Sun International expects Sun City to turn around in 2019
Excluding write-downs, Sun International said it was profitable on a headline-earnings basis in 2018
Sun International expects its flagship resort, Sun City, to bounce back after a weak 2018, despite it writing-down the value of that asset.
The group said on Wednesday that the resort, which was opened in 1979, had underperformed partly due to the cancellation of a few large conferences. It did not say which conferences or when they were meant to be held.
In mid-December, the resort was flooded during a major hail storm.
Sun International said the resort’s performance “is expected to improve during the second half of 2019 based on the rate of forward bookings”.
The group’s shares rose 6.1% to R58.99 on Wednesday morning after the hotel, casino and resort operator said its loss in the year ended December would narrow.
Its basic loss per share for the year would be between 5c and 7c, versus a loss of 248c per share in 2017.
The company said it had impaired the carrying value of its Sun City and certain Panama assets by R337m.
Excluding the write-downs and other one-offs, Sun International said it was profitable on a headline-earnings basis.
Adjusted diluted headline earnings per share were expected to be between 275c and 330c a share, versus the prior year’s 298c profit per share.
“Despite the ongoing weakness in the South African economy and challenging trading conditions, the group’s South African comparable operations achieved growth in gaming revenue and a satisfactory earnings performance given the 1% VAT increase in April 2018.”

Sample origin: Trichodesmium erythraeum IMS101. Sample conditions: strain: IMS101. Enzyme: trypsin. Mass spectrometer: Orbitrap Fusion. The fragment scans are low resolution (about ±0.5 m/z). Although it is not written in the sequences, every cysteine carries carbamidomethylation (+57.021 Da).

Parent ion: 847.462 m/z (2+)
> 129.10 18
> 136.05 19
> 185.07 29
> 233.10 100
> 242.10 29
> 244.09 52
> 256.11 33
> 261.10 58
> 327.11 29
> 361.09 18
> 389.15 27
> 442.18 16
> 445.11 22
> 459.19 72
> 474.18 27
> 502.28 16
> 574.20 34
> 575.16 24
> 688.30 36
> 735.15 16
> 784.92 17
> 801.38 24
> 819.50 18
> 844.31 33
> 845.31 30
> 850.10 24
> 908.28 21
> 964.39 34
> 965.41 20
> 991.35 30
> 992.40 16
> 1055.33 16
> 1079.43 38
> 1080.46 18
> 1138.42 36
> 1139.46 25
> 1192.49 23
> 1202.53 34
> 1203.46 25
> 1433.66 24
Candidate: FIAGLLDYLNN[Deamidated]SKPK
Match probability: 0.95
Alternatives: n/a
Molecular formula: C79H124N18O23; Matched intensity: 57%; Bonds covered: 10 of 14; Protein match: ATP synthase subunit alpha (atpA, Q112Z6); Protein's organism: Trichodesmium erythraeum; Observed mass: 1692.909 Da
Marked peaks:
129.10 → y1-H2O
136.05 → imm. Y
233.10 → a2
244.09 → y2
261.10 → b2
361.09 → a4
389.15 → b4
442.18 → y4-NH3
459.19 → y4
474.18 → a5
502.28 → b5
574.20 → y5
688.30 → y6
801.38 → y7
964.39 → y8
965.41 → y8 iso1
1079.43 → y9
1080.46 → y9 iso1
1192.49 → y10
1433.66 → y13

The group’s Sun Slots unit “produced strong results” while the Time Square precinct in Pretoria, which became fully operational in April 2018, “continued to increase its market share in the Gauteng gaming market”.
The company was “optimistic” about that casino, it said.
Meanwhile, its Latin American operations recorded “strong performances” in the second half of the year, led by Monticello, which recovered following a shooting incident in June 2017.
Sun International, which raised R1.6bn via a rights offer, said it reduced borrowings through the year, from R15bn to R14.7bn.
South African debt decreased from R11.4bn to R9.2bn, although debt in Latin America rose following the raising of a ten-year bond by Sun Dreams for acquisitions.
“Given the strong cash generation of the group and the completion of Time Square, the group is comfortable that it will continue to reduce its debt levels,” it said.